North Texans Weigh In On The 2020 Election As Early Voting Begins
Dallas, Texas – With early voting beginning Tuesday, North Texas voters talk about what’s on their minds as they head to the polls. The pandemic, economy, immigration & racial justice are just some of the issues they care about.
Kevin Wang moved to North Texas from Florida about a year ago to take a job as a watch dealer.
“It’s been great. I mean, there’s so much happening in this area, especially in the North Dallas area with all the new companies coming here,” he said. “There’s so much new money floating around here. So yeah, it’s been a blast so far.”
But what’s not good, Wang said, is President Trump’s response to the coronavirus.
“I think right now, [leadership] as a whole is very unstable. So my hopes for the next candidacy is to bring some stability back.”
Early voting starts Tuesday in Texas. That means voters will have about three weeks to cast a ballot before Election Day.
Katie Lee of Wylie is looking to the candidates for practical immigration policies. Lee owns a food manufacturing business, and thinks the system needs fixing.
“We can’t seem to manage what is already here, and we need to understand how to deal with that, from illegal immigrants that are here but actually, honestly, trying to be productive members,” Lee said. “I think somebody needs to put in a plan of action that makes sense.”
Lee voted for President Trump in 2016 and is leaning towards him again because she likes his economic record. She would have liked a more issues-oriented first debate.
Her husband, Richard Lee, is also leaning towards another vote for the President. When asked about The New York Times’ report that Trump only paid $750 in income taxes, he said that wasn’t a huge issue for him.
“If he did it legally then I think it’s genius,” he said. “What it shows is how many loopholes are available in the tax law, and if he followed the law then there’s nothing wrong with it.”
The Lees seem open to changing their minds based on future Trump-Biden debates. John Hunt of Plano, on the other hand, said he has at least half of that equation solved.
“I can’t support the Democratic platform, so I will not vote for Joe Biden,” he said.
Hunt’s been a consistent Republican voter and said because of his faith, he’s against abortion, whereas Biden supports a woman’s right to choose. But Hunt also said he didn’t vote for Trump or Hillary Clinton in 2016, and the president hasn’t won him over yet this year.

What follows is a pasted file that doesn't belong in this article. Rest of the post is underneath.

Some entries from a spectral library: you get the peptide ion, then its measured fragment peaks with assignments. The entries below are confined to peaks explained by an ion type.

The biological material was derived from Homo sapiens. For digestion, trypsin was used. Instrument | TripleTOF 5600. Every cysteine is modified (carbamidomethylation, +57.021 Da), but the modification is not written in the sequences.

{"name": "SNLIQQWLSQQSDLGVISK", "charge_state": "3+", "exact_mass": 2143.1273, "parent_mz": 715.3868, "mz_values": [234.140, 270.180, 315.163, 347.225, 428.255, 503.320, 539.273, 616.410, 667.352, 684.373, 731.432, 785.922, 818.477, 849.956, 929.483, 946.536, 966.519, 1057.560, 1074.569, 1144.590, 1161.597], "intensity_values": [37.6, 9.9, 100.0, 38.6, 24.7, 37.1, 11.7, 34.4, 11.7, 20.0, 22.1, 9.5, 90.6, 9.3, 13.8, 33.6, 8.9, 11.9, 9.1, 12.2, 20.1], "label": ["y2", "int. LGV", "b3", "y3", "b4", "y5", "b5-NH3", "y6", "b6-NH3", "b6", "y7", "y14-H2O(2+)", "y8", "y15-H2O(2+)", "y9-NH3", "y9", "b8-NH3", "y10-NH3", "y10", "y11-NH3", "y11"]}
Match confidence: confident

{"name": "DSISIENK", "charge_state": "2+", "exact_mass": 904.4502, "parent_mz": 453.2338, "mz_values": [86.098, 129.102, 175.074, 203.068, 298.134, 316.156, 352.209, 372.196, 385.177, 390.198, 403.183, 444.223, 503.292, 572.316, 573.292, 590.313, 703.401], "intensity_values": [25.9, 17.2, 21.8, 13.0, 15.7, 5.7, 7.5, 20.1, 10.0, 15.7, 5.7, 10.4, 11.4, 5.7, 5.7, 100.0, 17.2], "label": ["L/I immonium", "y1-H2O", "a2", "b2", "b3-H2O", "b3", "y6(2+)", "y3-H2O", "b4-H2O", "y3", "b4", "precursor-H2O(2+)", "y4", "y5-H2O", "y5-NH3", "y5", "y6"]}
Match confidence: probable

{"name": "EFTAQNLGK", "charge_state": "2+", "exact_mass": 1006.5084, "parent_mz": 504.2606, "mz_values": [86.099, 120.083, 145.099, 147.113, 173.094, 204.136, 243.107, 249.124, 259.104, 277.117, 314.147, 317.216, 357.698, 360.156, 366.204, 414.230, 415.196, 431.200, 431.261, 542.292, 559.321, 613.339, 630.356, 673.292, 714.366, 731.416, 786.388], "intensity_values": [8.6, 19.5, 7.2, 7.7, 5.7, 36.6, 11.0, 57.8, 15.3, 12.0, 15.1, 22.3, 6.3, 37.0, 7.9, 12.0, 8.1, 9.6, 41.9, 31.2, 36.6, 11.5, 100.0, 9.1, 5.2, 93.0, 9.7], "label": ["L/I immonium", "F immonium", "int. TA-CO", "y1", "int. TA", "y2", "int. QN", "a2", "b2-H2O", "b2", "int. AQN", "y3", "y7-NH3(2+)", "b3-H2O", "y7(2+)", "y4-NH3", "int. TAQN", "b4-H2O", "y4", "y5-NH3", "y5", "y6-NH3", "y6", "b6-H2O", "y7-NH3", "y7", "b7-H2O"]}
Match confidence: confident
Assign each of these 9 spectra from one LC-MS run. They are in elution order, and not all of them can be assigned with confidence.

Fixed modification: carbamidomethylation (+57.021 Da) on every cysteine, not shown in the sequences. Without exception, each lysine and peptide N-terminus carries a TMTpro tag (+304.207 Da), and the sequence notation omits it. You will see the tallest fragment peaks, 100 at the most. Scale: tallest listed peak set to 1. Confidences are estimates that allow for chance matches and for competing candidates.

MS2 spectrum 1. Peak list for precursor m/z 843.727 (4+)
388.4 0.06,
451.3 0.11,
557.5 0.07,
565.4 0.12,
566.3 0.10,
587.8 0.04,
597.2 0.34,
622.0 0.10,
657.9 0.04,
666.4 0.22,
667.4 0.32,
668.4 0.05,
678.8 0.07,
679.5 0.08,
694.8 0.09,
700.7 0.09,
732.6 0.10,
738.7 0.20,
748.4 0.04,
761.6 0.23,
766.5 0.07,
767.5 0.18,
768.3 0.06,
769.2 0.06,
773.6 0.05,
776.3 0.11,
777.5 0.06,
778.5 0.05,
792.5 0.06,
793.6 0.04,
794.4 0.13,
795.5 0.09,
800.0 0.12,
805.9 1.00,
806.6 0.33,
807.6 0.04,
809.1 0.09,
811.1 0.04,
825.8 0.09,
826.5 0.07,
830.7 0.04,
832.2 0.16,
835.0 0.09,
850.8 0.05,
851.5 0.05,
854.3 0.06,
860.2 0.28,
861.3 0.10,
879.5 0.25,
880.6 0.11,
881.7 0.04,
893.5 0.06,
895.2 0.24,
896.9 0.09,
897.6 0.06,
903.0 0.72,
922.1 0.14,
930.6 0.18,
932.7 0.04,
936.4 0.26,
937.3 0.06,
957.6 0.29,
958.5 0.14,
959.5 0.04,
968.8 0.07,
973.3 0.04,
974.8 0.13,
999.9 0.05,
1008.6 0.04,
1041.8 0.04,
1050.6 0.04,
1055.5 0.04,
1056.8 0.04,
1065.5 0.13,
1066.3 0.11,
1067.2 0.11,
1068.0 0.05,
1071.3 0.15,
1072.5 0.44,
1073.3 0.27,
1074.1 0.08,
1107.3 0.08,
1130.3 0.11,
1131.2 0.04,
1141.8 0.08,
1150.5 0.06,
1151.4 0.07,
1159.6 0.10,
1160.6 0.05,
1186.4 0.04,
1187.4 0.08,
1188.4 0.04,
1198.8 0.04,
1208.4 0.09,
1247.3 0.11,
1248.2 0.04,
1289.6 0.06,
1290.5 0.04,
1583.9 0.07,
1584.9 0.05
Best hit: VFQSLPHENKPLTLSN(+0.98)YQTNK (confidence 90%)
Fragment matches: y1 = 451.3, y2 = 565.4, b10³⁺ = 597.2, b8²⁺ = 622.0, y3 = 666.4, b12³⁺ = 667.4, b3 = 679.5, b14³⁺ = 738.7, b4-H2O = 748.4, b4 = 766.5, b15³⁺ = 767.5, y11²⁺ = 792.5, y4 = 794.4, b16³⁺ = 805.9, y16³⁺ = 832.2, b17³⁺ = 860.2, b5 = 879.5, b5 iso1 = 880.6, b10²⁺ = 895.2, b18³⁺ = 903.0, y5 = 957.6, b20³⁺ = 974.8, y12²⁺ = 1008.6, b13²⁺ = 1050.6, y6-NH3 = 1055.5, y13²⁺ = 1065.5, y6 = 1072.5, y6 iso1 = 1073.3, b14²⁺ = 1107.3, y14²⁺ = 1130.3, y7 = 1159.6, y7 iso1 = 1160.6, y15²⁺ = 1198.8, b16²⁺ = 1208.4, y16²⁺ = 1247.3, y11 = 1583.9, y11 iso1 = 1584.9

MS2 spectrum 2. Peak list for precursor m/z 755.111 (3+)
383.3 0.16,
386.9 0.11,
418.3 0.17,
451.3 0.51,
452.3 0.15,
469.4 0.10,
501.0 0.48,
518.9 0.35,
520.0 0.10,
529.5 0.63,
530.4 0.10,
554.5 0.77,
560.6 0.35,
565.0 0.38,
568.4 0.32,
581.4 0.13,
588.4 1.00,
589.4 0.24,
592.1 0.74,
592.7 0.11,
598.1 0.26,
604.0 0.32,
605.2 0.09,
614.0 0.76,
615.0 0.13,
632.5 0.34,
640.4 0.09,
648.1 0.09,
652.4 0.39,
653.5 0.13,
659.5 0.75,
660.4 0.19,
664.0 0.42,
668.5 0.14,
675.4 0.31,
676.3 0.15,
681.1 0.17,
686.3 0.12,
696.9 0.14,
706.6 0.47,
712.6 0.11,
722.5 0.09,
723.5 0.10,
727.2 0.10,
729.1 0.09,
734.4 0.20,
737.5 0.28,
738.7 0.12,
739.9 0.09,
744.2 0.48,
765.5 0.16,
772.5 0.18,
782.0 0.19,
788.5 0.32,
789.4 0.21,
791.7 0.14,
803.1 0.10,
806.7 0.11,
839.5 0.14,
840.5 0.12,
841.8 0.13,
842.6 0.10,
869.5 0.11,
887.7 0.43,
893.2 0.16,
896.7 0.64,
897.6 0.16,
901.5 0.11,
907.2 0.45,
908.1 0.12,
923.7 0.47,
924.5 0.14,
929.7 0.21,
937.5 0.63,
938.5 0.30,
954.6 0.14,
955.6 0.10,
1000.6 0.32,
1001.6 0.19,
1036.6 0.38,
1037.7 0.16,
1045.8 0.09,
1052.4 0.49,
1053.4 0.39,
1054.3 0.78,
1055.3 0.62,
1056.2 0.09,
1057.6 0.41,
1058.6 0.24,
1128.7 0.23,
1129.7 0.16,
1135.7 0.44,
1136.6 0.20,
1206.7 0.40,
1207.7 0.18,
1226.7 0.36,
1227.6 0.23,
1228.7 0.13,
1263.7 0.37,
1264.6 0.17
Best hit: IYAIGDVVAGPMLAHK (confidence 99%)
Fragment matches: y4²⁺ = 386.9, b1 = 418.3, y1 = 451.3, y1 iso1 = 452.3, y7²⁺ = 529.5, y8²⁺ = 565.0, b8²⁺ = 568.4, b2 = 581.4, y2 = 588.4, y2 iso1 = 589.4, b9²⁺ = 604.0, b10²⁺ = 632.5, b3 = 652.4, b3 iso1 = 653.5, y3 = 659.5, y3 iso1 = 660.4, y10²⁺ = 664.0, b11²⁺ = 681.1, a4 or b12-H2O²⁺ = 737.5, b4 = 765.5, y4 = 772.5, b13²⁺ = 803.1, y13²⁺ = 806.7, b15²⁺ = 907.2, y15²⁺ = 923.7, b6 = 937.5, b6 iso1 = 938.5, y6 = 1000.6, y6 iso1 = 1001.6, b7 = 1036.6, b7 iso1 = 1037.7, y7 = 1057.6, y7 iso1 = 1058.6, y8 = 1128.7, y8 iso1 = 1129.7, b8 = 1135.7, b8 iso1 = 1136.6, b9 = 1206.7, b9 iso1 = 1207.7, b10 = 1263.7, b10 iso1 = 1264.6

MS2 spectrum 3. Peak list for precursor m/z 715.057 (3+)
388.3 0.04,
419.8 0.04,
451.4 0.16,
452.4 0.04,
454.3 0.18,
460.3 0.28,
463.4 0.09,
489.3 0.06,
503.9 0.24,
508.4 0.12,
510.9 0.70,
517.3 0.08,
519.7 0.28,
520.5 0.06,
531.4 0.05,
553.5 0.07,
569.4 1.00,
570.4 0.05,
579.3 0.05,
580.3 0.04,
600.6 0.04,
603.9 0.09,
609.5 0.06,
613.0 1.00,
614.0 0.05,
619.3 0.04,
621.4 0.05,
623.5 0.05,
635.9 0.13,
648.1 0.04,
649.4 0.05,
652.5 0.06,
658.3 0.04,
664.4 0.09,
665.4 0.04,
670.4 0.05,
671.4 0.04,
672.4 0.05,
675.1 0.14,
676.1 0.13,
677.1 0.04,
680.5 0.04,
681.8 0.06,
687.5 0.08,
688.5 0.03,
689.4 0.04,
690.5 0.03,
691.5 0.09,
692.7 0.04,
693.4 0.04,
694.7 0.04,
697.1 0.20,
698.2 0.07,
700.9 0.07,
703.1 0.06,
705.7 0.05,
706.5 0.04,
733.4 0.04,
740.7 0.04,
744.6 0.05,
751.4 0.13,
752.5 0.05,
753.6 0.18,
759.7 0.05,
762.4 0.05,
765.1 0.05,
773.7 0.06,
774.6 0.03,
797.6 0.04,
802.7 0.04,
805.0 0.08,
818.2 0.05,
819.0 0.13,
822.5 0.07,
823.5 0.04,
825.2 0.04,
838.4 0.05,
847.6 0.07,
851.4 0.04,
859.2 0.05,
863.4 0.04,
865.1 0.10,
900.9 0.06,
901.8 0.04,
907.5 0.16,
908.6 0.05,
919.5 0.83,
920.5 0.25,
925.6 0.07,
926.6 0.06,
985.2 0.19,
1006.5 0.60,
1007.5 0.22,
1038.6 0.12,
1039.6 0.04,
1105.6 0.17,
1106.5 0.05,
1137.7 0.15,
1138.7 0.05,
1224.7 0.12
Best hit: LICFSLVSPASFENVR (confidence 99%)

“It remains to be seen, what I will do,” Hunt said. “I guarantee at this house, we’ll have a Trump vote, because my wife will vote for Trump.”
Buke Dube is a McKinney resident and an immigrant. She moved to Texas two decades ago with her family, fleeing Zimbabwe, a country with an autocratic government.
“I would never have guessed that 20 years later, in America, I’d be facing those same things head on,” she said. “A dictator, an authoritarian and somebody who’s inciting violence and ethnic genocide, essentially, of Black people.”
Dube thinks President Trump is an existential threat to democracy.
“I am voting for every Democrat that is on the ballot. And I stand on that and that is on the record,” she said. “So is the rest of my family and friends.”
People clearly see this election as having very high stakes for the country. Some also think the act of voting itself has high stakes, as we continue to live in a pandemic.
Natalie Heath of Plano is a reliable voter who cares about racial justice, but because she’s worried about catching coronavirus, she might not vote. Heath did, however, vote in this summer’s runoff election.
“They gave [you] Q-tips and everything [was] kind of safe,” Heath said. “It wasn’t crowded at all, but runoffs never are. I just feel like the turnout for this election is going to be probably a little bit higher, because it’s a presidential one.”
Texas has notoriously low voter turnout, but with polls showing a closer-than-usual race at the top of the ticket, 2020 may be one for the record books.
States like Wisconsin, South Dakota and Virginia have already collected more than a fifth of the votes they did in 2016.